In the 1980s these autonomous communities were welcomed as part of the new democratic scene. With the central government taking responsibility for revenue, spending the money was the regions’ pleasant task. Soon however the regional governments began to attract criticism for adding an unnecessary layer of bureaucracy. Over the years, many acquired top-heavy administrations, their own companies and television stations, and some became nests of corruption.

Now the pandemic has further increased tensions between the central and the regional governments, exposing weaknesses in the system. Each of the 17 regions, for example, also has its own health system which has led to problems in obtaining reliable national statistics with different criteria used for compiling the numbers that are then sometimes sent in late. Time will tell if the system of regional autonomies will survive in its present form. Meanwhile, as the blame game continues and the health and economic crises worsen, what’s already clear is that governing has suddenly become a much less attractive job.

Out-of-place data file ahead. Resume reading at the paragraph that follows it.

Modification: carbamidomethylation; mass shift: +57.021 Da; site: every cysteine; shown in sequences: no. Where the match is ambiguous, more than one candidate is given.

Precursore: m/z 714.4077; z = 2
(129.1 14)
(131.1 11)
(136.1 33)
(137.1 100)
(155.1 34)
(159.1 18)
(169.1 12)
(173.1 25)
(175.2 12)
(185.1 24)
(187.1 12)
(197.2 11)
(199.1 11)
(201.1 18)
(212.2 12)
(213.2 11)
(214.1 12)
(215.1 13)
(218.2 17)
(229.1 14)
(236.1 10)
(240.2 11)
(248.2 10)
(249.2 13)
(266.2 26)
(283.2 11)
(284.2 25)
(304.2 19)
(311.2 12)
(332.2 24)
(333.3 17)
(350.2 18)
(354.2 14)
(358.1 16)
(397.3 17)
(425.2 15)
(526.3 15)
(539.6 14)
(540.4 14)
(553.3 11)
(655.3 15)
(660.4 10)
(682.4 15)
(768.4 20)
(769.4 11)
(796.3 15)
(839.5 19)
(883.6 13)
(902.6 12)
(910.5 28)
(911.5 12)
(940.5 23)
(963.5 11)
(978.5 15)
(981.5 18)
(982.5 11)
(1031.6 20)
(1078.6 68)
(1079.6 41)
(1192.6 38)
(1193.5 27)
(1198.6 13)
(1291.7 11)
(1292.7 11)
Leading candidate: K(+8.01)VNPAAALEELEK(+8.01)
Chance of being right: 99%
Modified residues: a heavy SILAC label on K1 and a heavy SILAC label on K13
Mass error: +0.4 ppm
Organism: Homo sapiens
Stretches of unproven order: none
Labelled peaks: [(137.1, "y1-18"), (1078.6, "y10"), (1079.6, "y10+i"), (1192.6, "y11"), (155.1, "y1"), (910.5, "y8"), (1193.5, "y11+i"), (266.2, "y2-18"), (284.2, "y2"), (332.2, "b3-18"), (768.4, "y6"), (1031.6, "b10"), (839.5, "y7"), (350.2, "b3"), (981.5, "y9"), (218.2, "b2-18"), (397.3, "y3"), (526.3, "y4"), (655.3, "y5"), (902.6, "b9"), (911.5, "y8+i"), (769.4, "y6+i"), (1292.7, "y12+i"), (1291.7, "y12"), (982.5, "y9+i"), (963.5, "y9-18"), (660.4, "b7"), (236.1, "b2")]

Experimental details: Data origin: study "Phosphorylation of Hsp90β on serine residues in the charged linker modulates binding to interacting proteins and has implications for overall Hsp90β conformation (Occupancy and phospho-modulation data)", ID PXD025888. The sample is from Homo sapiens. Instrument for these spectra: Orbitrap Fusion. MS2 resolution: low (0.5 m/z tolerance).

Sancho’s experience was similar. He eventually achieved his ambition and became governor of his own island. At first, all went smoothly, and he enjoyed exercising his new powers. But before long his island was invaded by an enemy ‘in countless numbers’ and he found himself beset by ‘a thousand miseries, a thousand troubles and four thousand anxieties’. Governing, he concluded, was not the pleasant and easy-going affair he had envisaged.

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Spain's Coronavirus 'Second Wave' Is Segregating Madrid's Rich And Poor

A huge weekend protest in the Spanish capital against the Madrid government’s "useless and clearly segregationist" restrictions is just a teaser of unrest to come.

By Guillermo Rodríguez - 25. September 2020

The applause on balconies all over Spain ― in solidarity with health care workers ― that thundered through the country’s streets between March and May has turned in recent days to anger and protest from Madrid’s poorest communities. Spain is living its own autumn of discontent, while Madrid is facing an autumn of inequality.

In terms of COVID-19 contagion and the number of victims, the capital of Spain has been the worst hit in Europe. This critical situation has led the president of the Community of Madrid, conservative Isabel Díaz Ayuso, to decree a partial lockdown of the city for at least two weeks.